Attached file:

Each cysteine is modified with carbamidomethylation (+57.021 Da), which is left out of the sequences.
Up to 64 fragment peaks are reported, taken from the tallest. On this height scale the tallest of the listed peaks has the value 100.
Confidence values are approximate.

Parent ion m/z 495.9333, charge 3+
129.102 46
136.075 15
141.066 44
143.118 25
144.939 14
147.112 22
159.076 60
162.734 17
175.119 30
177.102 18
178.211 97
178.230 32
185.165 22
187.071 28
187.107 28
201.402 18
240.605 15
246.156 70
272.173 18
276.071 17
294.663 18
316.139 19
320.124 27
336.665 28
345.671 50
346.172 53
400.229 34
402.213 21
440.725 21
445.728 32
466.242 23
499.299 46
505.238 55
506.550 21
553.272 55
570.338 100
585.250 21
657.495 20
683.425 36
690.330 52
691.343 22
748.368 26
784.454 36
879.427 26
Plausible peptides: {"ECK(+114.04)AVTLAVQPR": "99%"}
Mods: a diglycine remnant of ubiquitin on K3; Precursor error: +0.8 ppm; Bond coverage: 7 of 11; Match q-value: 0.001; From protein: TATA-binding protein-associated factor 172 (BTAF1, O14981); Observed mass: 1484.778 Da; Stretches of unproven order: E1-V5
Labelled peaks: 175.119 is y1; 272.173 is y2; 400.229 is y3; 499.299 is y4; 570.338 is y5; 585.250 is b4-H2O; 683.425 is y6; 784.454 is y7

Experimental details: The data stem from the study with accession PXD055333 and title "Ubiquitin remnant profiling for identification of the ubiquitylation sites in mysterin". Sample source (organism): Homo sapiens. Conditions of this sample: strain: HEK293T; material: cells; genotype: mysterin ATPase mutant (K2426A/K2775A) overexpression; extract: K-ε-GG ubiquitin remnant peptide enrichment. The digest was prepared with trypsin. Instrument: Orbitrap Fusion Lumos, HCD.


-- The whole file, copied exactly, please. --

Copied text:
Each cysteine is modified with carbamidomethylation (+57.021 Da), which is left out of the sequences.
Up to 64 fragment peaks are reported, taken from the tallest. On this height scale the tallest of the listed peaks has the value 100.
Confidence values are approximate.

Parent ion m/z 495.9333, charge 3+
129.102 46
136.075 15
141.066 44
143.118 25
144.939 14
147.112 22
159.076 60
162.734 17
175.119 30
177.102 18
178.211 97
178.230 32
185.165 22
187.071 28
187.107 28
201.402 18
240.605 15
246.156 70
272.173 18
276.071 17
294.663 18
316.139 19
320.124 27
336.665 28
345.671 50
346.172 53
400.229 34
402.213 21
440.725 21
445.728 32
466.242 23
499.299 46
505.238 55
506.550 21
553.272 55
570.338 100
585.250 21
657.495 20
683.425 36
690.330 52
691.343 22
748.368 26
784.454 36
879.427 26
Plausible peptides: {"ECK(+114.04)AVTLAVQPR": "99%"}
Mods: a diglycine remnant of ubiquitin on K3; Precursor error: +0.8 ppm; Bond coverage: 7 of 11; Match q-value: 0.001; From protein: TATA-binding protein-associated factor 172 (BTAF1, O14981); Observed mass: 1484.778 Da; Stretches of unproven order: E1-V5
Labelled peaks: 175.119 is y1; 272.173 is y2; 400.229 is y3; 499.299 is y4; 570.338 is y5; 585.250 is b4-H2O; 683.425 is y6; 784.454 is y7

Experimental details: The data stem from the study with accession PXD055333 and title "Ubiquitin remnant profiling for identification of the ubiquitylation sites in mysterin". Sample source (organism): Homo sapiens. Conditions of this sample: strain: HEK293T; material: cells; genotype: mysterin ATPase mutant (K2426A/K2775A) overexpression; extract: K-ε-GG ubiquitin remnant peptide enrichment. The digest was prepared with trypsin. Instrument: Orbitrap Fusion Lumos, HCD.